LONDON (Reuters) - Had it not been for a bout of childhood jealously, Elina Svitolina might never have become the most successful tennis player to emerge out of Ukraine or be tipped as one of the favorites for this year’s French Open title.
Desperate to grab some of the attention her parents Mikhaylo and Olena showered on her older brother Yulian, in 1999 Svitolina began pounding furry tennis balls with all the power she could muster from her five-year-old body.
“My brother was playing tennis ... and he was getting all the attention from my parents. So because of him I started playing tennis and for me it was very important to play well so that I could get more attention from my parents,” she told Reuters in a telephone interview from Rome.
“They were so into tennis, they were traveling with my brother. So playing tennis myself was the only way I could get their attention. It really motivated me and I became the best in my group.”
Almost two decades on, the blonde 23-year-old is not far off from becoming the best in the world.
Now ranked fourth, Svitolina has been installed as one of the favorites to lift the Suzanne Lenglen Cup after she destroyed top ranked Simona Halep in the Italian Open final to win her 12th title on Sunday.
But having bagged more tennis trophies than any other Ukrainian - Andriy Medvedev held the previous record of 11 - what Svitolina really wants is to conquer the top ranking.
“Definitely for me, my goal is to be number one. In Ukraine, being number one is something bigger (than winning a grand slam) because lots of people (notice you) if you are number one in the world,” said Svitolina, who has a large tiger draped with a necklace tattooed on her left thigh.
“For the tennis world, winning a grand slam might be better but for people who do not know tennis, being number one gets more attention.”
The little girl who once harbored hopes of getting a little more attention from her parents will have no place to hide over the next fortnight as she takes center stage on Roland Garros’ famed clay courts.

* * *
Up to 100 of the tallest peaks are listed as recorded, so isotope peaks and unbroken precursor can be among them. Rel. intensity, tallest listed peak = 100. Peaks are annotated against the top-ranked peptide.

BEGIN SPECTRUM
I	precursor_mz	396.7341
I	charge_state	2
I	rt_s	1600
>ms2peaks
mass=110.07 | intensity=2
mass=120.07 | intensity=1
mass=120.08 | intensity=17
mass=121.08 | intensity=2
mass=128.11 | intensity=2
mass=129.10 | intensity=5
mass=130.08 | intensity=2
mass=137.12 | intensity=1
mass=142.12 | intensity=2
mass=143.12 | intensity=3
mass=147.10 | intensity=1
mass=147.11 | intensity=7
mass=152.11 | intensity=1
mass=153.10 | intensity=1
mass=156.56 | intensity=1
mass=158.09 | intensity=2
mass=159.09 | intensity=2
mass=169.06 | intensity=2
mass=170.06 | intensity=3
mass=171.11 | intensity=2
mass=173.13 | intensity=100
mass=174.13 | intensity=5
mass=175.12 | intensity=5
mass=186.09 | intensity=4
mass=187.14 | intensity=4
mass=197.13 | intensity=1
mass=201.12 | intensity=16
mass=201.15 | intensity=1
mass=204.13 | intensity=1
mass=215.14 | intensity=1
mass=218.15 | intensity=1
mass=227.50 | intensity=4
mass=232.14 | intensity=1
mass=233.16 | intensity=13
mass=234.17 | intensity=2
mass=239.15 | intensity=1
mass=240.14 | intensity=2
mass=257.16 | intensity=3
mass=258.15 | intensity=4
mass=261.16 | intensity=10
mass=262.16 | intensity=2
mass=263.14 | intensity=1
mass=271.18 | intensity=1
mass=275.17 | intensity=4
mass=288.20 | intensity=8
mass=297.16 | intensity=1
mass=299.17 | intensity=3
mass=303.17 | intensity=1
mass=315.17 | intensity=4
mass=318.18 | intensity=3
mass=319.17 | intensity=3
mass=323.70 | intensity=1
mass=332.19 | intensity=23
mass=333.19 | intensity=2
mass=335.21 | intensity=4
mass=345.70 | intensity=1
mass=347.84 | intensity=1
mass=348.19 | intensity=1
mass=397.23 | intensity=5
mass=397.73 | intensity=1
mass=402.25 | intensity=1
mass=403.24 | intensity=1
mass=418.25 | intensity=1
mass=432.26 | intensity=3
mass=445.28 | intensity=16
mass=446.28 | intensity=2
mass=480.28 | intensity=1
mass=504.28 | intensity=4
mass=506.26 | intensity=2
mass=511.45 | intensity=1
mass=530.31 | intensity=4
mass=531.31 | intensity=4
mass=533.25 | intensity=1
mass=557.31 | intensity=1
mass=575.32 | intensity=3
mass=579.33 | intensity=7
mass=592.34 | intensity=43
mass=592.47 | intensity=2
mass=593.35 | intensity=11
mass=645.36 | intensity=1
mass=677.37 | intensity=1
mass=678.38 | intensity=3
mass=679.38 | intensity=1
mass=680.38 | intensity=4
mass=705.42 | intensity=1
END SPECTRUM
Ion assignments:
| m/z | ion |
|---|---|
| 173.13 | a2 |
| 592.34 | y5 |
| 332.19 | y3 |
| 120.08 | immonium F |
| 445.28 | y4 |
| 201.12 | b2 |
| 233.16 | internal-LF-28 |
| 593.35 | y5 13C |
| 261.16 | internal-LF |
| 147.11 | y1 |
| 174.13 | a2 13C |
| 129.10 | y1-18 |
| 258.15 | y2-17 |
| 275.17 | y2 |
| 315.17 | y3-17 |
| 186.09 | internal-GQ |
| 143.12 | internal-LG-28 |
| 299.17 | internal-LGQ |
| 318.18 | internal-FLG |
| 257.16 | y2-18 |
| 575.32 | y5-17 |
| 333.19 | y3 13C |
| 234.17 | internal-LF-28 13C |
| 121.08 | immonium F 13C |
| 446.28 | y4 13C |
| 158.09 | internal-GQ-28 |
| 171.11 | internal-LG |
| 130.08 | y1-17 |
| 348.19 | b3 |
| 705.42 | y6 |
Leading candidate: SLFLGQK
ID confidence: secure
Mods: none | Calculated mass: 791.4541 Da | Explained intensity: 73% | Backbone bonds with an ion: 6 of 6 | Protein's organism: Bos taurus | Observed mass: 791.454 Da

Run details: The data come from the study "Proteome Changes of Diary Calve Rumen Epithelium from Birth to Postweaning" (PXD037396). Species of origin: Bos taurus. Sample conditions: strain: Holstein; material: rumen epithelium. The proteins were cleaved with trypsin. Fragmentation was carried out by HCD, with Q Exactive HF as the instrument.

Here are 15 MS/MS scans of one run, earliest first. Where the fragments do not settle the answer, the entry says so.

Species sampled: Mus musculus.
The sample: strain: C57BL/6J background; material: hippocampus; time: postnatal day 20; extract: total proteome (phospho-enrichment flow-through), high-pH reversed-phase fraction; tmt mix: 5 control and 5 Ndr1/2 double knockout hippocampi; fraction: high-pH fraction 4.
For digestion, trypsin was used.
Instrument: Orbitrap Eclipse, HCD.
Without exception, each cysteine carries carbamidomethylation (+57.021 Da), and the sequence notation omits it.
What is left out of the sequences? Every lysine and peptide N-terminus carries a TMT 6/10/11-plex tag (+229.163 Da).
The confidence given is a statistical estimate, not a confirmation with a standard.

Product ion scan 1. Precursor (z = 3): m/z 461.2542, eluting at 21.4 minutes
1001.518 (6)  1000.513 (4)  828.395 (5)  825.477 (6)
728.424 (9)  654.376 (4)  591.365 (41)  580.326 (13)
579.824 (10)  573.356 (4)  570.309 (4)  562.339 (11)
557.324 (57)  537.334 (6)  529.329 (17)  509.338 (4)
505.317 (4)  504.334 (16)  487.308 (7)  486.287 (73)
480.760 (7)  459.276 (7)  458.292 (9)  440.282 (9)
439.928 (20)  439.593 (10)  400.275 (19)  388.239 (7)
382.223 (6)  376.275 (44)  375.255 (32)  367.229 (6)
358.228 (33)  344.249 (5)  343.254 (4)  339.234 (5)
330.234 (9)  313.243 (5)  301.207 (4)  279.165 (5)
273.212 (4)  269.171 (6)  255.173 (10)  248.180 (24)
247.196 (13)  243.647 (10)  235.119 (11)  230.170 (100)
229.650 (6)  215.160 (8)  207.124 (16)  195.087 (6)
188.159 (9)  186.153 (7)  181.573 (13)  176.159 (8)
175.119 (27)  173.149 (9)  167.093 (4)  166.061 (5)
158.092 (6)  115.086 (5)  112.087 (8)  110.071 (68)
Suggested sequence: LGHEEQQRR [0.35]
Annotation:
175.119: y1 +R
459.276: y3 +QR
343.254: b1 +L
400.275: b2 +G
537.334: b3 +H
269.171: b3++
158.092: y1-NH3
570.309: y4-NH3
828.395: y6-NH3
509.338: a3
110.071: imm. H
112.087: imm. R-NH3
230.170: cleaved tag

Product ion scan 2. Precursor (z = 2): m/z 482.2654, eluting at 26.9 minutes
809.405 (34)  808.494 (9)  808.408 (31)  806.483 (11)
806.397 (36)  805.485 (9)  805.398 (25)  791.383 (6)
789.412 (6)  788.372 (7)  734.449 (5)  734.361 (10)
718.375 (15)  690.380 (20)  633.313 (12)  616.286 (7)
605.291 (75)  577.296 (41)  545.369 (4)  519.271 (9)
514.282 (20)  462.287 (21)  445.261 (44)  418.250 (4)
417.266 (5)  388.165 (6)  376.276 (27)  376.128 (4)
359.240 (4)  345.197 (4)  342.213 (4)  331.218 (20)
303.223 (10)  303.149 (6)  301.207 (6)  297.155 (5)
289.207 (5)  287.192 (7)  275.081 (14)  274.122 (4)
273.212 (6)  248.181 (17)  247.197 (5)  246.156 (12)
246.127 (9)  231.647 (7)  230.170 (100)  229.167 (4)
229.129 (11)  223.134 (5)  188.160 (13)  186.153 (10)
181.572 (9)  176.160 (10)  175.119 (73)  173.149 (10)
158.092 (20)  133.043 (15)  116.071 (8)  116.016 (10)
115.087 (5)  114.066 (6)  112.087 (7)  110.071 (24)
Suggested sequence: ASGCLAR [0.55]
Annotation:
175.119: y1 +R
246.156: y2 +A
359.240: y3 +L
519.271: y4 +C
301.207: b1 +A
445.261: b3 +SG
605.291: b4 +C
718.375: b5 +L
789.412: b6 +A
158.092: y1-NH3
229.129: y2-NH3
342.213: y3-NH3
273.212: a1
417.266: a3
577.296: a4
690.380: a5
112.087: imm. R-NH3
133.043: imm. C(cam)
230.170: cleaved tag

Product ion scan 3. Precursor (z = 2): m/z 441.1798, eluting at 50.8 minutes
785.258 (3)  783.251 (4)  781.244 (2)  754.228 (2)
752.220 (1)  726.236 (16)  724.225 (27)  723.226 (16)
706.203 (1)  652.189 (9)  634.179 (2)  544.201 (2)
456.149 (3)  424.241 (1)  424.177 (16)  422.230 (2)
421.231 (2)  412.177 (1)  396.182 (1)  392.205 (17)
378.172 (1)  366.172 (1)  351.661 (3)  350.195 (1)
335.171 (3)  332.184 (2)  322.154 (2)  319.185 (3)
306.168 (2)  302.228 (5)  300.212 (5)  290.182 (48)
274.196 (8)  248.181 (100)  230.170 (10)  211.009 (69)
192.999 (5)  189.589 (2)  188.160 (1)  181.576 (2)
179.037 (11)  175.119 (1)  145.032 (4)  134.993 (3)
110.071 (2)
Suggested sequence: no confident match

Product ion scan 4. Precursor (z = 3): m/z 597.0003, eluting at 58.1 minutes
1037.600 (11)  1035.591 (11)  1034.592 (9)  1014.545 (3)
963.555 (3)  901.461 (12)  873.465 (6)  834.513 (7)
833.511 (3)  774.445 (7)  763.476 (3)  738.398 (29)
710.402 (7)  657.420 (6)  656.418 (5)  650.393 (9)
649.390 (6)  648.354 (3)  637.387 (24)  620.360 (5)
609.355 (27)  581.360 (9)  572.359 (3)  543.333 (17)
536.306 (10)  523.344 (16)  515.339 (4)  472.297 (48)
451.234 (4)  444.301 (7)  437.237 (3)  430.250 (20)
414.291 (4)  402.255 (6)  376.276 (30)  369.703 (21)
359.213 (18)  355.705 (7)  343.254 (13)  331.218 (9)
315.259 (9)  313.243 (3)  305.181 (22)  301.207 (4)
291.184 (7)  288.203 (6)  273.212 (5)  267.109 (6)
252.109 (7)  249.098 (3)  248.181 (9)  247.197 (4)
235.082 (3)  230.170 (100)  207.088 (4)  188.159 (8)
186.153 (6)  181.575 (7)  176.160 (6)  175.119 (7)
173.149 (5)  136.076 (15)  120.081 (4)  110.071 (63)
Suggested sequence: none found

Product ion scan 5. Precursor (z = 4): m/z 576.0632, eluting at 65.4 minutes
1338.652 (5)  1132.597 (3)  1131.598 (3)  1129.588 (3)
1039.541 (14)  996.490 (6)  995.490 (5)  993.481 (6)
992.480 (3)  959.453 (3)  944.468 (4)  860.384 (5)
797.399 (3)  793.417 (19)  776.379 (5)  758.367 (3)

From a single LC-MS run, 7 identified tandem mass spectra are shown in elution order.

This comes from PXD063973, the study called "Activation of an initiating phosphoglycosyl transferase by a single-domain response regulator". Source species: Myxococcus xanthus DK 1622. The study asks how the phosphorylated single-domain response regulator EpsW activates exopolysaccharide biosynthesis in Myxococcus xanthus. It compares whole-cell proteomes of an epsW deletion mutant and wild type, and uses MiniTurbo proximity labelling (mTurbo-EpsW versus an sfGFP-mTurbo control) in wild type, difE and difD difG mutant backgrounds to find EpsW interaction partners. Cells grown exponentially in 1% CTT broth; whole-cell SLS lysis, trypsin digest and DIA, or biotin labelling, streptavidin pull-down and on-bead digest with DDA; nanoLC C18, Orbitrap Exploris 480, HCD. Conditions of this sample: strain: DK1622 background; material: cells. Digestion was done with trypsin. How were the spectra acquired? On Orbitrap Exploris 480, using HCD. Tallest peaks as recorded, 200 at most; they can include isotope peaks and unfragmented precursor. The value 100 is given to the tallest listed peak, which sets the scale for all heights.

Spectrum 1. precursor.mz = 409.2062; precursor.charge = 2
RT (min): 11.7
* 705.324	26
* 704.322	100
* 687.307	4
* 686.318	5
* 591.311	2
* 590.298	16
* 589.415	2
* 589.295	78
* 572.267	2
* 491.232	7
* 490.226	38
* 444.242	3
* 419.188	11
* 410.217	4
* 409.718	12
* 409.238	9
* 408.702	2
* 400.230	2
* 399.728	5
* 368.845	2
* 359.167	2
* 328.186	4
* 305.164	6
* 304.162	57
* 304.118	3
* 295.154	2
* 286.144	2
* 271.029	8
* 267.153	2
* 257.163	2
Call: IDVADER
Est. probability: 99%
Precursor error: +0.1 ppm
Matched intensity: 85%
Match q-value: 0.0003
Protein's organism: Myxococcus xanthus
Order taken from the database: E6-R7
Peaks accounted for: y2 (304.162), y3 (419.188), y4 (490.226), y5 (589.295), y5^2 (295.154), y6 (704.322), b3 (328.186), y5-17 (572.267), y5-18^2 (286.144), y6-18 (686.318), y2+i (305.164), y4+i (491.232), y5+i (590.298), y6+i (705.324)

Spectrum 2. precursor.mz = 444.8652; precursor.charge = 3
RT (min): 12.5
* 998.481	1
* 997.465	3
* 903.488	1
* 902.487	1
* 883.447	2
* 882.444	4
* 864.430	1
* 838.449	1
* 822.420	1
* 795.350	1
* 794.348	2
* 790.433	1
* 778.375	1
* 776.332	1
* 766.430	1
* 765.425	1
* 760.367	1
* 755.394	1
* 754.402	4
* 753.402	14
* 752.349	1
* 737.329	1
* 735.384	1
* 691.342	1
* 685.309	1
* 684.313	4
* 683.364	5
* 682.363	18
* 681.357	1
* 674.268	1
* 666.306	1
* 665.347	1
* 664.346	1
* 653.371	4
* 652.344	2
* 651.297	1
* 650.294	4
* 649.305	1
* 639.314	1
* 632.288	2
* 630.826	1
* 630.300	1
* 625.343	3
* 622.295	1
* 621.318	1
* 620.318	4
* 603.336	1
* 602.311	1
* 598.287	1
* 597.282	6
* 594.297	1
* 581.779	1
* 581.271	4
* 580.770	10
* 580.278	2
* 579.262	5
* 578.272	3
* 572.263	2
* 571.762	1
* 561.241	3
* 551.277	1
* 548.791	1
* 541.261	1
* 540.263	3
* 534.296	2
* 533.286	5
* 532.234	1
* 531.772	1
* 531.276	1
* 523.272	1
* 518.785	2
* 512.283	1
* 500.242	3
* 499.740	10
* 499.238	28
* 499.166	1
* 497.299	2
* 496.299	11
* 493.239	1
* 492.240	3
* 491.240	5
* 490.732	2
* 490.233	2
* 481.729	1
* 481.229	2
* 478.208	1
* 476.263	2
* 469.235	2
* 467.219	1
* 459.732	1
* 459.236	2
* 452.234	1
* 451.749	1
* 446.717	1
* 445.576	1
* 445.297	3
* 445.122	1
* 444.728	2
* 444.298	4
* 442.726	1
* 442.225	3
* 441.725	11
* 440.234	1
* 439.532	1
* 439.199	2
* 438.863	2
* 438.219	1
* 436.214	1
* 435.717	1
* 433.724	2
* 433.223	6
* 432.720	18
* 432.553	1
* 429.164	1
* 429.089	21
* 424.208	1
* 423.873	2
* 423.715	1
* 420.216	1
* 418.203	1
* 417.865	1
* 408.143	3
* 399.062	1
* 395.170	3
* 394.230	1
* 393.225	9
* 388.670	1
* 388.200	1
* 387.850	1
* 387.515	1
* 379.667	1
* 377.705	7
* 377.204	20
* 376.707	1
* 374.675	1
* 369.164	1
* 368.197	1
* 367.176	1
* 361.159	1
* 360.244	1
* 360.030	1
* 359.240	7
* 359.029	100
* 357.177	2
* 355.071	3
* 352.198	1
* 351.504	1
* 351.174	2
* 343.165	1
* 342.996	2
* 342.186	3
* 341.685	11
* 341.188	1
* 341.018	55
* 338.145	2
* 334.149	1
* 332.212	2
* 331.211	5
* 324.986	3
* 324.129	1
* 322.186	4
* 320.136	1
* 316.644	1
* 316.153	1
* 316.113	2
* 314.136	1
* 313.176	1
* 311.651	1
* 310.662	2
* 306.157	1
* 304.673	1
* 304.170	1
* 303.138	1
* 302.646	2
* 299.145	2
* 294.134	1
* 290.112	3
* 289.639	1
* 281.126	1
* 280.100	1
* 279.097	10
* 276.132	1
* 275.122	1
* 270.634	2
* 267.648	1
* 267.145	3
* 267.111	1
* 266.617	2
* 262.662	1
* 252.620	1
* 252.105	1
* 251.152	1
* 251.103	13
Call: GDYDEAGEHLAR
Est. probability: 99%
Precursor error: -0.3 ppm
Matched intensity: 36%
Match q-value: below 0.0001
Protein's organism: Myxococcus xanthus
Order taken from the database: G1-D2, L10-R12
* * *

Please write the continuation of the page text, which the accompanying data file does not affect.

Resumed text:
There she will not only want to improve on her two quarter-final appearances but will also hope to emulate a feat last achieved by one of her former coaches, Justine Henin.
A junior champion in 1997, the Belgian went on to win four French Open titles from 2003 to 2007.
Svitolina hopes some of the lessons she learned from Henin during their year-long association in 2016 will help her to become the first woman since her former mentor to achieve the junior and women’s title double.
“There were small details that she told me that I have to do on court and off court. She shared a lot of her experience with me,” Svitolina, who captured the junior title aged 15 in 2010, said.
So what exactly did Henin teach her?
“It was more about how she sees my game, what I have to improve to play more consistently and be stronger. We have different playing styles so I just took on board what suited me and it helped me a lot.”
The pursuit of greatness means that the London-based Svitolina spends more time on the road than in her homeland, but putting Ukraine on the tennis map remains the ultimate goal for a player who was once offered money to switch allegiance to Israel.
“They offered me money and free training… (but) I never thought about it because for me playing for Ukraine is special as I was born there and I was raised there,” she said.
“I’m very happy I didn’t (take up that offer). In Ukraine tennis is getting more popular because of my results and this is amazing.”
And what about her brother, is he too scared to play her now?
“Yeah! The last time we played against each other was probably when I was 12,” she added with a laugh.
Reporting by Pritha Sarkar, editing by Toby Davis